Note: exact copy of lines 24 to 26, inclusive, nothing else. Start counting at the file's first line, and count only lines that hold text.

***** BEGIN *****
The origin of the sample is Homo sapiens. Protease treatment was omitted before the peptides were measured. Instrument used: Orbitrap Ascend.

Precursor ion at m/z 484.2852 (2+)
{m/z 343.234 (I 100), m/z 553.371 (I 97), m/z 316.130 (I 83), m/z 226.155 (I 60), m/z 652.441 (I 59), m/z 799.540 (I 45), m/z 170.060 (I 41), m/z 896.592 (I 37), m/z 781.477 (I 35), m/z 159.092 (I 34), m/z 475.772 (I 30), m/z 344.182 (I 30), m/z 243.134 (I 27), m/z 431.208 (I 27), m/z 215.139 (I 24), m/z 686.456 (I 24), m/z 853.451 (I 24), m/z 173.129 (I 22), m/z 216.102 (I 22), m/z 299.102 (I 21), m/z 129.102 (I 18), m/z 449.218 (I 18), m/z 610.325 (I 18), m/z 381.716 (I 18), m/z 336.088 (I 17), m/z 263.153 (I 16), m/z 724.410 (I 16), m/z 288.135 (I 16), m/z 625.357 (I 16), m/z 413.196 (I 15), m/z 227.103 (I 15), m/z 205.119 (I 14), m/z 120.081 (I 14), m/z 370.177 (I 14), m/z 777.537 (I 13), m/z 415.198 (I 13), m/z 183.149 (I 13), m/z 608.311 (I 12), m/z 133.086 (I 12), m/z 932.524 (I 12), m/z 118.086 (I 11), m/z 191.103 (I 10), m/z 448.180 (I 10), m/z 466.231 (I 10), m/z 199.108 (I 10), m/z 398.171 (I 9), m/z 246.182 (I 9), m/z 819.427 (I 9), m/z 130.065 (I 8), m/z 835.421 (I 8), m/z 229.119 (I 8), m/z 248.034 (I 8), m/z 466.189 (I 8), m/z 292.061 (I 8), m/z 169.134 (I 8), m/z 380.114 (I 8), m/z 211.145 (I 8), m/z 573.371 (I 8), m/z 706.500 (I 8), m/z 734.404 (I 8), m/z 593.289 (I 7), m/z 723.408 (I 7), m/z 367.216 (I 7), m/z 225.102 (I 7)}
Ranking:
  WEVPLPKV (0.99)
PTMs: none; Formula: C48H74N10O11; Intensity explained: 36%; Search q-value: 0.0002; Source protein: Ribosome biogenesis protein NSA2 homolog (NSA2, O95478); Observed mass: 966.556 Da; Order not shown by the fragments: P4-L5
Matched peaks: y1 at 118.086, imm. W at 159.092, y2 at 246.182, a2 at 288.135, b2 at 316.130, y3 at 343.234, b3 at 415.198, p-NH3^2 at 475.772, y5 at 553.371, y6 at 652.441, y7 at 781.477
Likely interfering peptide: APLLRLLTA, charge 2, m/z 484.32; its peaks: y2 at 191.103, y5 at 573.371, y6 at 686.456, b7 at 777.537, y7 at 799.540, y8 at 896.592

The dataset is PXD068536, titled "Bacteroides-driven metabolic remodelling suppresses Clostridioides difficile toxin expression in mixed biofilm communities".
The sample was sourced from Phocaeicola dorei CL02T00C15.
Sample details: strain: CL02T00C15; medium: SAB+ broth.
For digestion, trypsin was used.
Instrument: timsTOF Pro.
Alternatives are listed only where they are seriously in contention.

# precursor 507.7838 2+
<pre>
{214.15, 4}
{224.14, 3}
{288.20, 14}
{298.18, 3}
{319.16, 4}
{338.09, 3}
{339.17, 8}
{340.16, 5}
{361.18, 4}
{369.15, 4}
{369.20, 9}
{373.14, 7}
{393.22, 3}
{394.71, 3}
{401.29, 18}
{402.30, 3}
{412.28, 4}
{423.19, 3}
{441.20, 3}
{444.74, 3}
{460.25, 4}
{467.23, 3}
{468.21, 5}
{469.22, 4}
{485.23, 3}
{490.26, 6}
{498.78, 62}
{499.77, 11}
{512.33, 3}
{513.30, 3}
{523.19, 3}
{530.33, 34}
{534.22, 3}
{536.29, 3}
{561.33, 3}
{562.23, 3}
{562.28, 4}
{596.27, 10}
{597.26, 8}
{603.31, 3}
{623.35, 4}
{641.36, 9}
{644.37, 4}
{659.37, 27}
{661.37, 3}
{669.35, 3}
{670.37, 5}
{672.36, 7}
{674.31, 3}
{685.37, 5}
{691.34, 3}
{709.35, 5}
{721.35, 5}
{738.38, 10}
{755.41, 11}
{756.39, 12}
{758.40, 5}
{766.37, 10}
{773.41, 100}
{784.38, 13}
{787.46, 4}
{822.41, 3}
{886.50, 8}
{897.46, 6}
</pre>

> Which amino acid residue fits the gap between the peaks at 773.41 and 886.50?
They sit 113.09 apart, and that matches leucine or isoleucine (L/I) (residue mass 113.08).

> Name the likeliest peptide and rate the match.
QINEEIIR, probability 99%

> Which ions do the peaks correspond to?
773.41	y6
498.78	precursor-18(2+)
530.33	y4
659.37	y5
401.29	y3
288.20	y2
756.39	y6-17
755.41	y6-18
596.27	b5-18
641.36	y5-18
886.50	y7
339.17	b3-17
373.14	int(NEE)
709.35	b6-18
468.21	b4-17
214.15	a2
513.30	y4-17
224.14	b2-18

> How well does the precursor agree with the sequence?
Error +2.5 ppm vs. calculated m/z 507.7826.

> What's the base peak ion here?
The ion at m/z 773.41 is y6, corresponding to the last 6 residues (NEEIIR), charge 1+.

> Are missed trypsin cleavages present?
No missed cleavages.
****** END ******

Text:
{340.16, 5}
{361.18, 4}
{369.15, 4}